HIIT For Lazy Days

Some days I just feel lazy. I just feel like I have a lot to do and I will be more productive on my laptop instead of getting shoes on and do some running outside. A standard run for me is about 40 minutes. If you add the shower and all the additional logistics it easily adds up to 70-80 minutes. When I don’t feel like it I opt-in for a short indoor HIIT that takes just 25 minutes.

HIIT is High-Intensity Interval Training. The idea is that you cycle through a set of work and rest periods for a predefined number of times throughout the session by simply putting all-in effort for the work periods. Here is what I do in a 25 minutes long session.

What does “all-in” mean? It means around 85% to 95% of your maximum heart rate. In order to know your heart rate, you will definitely need a heart rate monitor, most probably a chest strap. According to Polar you can use a simple formula to calculate your maximum heart rate; 220 minus your age. In my case, it goes 220-37=183bpm (beats per minute). That means I need to stay between 155-177bpm during my work (all-in) periods. To be honest, my heart rate is already around 155-160bpm for a full 60 minutes run when I do outdoor running. I might need a real lab test to calculate my real HR-MAX. NTNU has a more sophisticated calculator on their site that gets me 189bpm HR-MAX. That results between 160 and 179bpm.

Above are the HR and indoor cycling cadence graphs of one of my HIIT sessions. You can see the spikes going between 160 and 170 bpm. My resting periods are between 140 and 155bpm. It does not matter if you increase your cadence as I did, or increase resistance; you just need to target the right heart rate zone.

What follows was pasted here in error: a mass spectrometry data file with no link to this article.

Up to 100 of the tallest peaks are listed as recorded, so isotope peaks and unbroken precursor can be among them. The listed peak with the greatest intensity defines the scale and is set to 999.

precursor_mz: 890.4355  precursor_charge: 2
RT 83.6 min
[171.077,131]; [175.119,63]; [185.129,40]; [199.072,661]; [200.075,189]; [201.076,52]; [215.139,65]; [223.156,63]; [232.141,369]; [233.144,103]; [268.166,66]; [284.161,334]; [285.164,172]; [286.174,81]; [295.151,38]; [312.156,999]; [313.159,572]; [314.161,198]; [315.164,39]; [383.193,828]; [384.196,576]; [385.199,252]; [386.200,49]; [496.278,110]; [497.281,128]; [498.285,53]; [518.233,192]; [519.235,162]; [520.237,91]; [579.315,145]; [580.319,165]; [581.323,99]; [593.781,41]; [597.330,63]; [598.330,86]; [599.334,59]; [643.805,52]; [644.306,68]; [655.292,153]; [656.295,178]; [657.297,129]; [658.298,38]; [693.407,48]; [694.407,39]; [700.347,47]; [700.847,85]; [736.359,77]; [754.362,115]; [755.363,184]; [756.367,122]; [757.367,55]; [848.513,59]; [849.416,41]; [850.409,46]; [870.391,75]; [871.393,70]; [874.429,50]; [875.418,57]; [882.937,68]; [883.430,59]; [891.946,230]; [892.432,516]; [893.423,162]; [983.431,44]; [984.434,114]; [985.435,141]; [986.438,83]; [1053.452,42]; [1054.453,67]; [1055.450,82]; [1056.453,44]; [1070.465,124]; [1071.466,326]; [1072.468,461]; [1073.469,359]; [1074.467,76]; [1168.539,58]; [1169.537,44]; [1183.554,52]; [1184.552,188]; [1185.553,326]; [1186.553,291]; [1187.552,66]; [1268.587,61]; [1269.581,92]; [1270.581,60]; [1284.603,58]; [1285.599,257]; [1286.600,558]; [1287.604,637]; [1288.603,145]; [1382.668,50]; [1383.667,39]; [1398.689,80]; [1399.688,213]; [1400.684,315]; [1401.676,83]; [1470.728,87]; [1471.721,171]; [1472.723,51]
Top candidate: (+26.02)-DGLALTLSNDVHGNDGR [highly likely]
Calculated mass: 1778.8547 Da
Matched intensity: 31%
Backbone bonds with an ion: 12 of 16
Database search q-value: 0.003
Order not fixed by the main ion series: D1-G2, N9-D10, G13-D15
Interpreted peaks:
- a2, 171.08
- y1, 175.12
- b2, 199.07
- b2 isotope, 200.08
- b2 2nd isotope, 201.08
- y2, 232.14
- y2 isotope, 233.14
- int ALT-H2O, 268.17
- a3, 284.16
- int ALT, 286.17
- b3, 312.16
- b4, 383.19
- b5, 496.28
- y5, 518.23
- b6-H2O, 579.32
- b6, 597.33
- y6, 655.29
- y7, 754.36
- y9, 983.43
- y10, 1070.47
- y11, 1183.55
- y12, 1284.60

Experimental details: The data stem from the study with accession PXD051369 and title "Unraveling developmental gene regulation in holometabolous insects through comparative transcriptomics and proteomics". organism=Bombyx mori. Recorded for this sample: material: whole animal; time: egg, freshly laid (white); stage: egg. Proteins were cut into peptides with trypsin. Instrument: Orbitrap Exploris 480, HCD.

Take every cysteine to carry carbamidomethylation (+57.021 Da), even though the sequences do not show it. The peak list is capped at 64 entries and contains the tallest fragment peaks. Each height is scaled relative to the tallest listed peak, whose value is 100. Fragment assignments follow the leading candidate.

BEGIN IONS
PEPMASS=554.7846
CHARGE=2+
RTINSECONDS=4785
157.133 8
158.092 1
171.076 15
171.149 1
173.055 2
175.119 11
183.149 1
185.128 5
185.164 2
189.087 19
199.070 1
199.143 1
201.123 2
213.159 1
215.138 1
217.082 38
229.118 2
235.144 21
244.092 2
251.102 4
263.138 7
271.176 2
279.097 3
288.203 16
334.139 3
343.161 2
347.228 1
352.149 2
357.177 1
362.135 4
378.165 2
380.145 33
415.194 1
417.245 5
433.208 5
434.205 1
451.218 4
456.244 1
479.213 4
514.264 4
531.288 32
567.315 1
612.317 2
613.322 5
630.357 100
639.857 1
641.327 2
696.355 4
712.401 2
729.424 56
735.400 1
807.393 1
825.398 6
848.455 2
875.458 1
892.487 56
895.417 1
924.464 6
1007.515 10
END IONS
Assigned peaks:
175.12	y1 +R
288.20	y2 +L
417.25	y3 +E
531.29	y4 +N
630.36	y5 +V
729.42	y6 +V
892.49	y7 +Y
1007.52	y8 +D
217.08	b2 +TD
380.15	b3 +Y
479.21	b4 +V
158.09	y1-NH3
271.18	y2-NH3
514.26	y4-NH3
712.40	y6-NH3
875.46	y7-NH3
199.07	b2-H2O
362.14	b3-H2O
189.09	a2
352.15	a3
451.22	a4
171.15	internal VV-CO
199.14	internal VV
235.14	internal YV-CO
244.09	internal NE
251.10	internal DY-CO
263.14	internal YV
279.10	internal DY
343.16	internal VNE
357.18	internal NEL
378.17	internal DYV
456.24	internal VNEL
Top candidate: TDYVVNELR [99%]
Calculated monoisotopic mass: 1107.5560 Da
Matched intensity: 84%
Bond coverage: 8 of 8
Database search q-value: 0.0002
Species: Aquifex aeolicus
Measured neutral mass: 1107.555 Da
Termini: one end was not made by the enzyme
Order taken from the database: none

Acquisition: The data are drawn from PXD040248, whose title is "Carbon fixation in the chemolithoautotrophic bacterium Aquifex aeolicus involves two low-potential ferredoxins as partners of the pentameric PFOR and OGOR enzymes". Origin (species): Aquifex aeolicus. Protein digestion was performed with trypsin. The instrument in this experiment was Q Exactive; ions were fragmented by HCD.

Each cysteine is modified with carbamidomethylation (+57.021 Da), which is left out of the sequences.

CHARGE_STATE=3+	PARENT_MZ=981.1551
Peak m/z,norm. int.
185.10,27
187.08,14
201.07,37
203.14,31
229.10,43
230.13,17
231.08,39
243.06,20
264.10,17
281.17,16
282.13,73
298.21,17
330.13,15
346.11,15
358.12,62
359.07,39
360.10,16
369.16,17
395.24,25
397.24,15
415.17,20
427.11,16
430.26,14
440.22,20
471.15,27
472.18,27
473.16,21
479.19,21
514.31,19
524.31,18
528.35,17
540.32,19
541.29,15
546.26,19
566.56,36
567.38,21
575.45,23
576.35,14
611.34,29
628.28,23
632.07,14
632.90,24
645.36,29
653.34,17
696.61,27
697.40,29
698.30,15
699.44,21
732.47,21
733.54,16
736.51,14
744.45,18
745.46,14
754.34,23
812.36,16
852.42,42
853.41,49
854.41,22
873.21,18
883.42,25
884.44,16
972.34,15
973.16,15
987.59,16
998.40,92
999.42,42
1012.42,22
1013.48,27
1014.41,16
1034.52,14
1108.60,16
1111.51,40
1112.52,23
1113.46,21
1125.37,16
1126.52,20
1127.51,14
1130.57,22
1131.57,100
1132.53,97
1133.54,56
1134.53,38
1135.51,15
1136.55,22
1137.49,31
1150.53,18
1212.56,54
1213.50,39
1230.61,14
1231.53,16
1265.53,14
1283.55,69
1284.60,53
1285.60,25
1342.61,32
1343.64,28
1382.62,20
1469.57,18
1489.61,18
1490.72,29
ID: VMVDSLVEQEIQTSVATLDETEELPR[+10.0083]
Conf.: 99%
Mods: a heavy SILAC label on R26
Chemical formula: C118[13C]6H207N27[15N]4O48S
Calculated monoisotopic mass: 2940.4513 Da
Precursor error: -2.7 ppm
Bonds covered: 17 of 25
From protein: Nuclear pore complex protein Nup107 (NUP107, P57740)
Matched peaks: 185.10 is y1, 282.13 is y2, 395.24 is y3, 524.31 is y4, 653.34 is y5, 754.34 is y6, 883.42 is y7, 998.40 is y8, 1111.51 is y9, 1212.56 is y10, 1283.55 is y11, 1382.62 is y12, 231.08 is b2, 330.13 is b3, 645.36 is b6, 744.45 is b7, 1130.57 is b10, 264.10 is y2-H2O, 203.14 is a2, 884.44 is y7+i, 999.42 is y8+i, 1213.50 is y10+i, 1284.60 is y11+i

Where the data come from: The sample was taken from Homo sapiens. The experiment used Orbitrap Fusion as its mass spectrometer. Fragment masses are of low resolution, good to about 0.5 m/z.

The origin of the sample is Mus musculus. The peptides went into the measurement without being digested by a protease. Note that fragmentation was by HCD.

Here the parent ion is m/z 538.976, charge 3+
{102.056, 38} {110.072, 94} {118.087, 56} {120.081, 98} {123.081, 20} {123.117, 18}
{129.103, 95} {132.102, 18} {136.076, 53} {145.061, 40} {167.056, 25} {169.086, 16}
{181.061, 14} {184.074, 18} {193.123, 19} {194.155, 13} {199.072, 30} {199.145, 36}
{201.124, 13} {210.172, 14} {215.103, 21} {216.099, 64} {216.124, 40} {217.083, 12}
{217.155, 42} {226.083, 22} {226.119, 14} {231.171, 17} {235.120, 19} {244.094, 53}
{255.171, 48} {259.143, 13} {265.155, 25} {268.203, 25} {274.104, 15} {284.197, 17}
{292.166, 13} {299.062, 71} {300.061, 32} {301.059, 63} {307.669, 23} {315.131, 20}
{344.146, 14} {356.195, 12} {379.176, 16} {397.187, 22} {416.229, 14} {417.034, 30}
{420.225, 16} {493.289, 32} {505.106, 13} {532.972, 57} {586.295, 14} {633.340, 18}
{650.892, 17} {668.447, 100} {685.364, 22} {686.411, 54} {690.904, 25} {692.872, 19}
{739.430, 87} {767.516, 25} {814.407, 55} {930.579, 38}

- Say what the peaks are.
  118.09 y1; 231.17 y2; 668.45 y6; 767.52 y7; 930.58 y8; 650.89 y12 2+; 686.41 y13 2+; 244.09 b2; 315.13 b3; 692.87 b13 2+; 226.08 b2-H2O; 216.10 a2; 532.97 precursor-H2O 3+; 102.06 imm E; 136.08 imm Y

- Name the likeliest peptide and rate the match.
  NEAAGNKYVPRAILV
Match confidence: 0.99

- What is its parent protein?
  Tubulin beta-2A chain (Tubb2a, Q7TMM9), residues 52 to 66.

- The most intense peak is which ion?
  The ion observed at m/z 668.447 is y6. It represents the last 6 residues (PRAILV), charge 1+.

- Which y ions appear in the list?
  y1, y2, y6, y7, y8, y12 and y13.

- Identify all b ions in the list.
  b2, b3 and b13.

The benefit of HIIT is not just the time you save. It is actually part of a good cardio program. It helps to increase the total amount of blood your heart can bump in a single stroke. The increase also means an increase in your VO2Max which measures how much blood your body can take to your muscles. From what I can tell VO2Max is considered an important indicator of cardio performance in the running community.

Considering I’m in a diet/weight loss mode right now, you might wonder if HIIT helps with weight loss. According to research, the 24-h energy expenditure of a HIIT session is similar to regular exercise despite reduced time commitment.

You don’t need to stick with my HIIT plan. You can design your own HIIT session. My preference is a one minute work - one-minute rest cycle. Yours might be a one minute work - three minutes rest. The importance is to hit the 85%-95% heart rate zone between periods and have decent rest. Finally, do never skip the warm-up and cool-down parts. Otherwise, you might be merely welcoming injury with the all-out effort mindset.

Finaly, here is a video from the Norwegian University of Science and Technology that pretty much summaries all I tried to write above :)

Make sure, you always consult your doctor before taking any of these plans into action.

See you next time.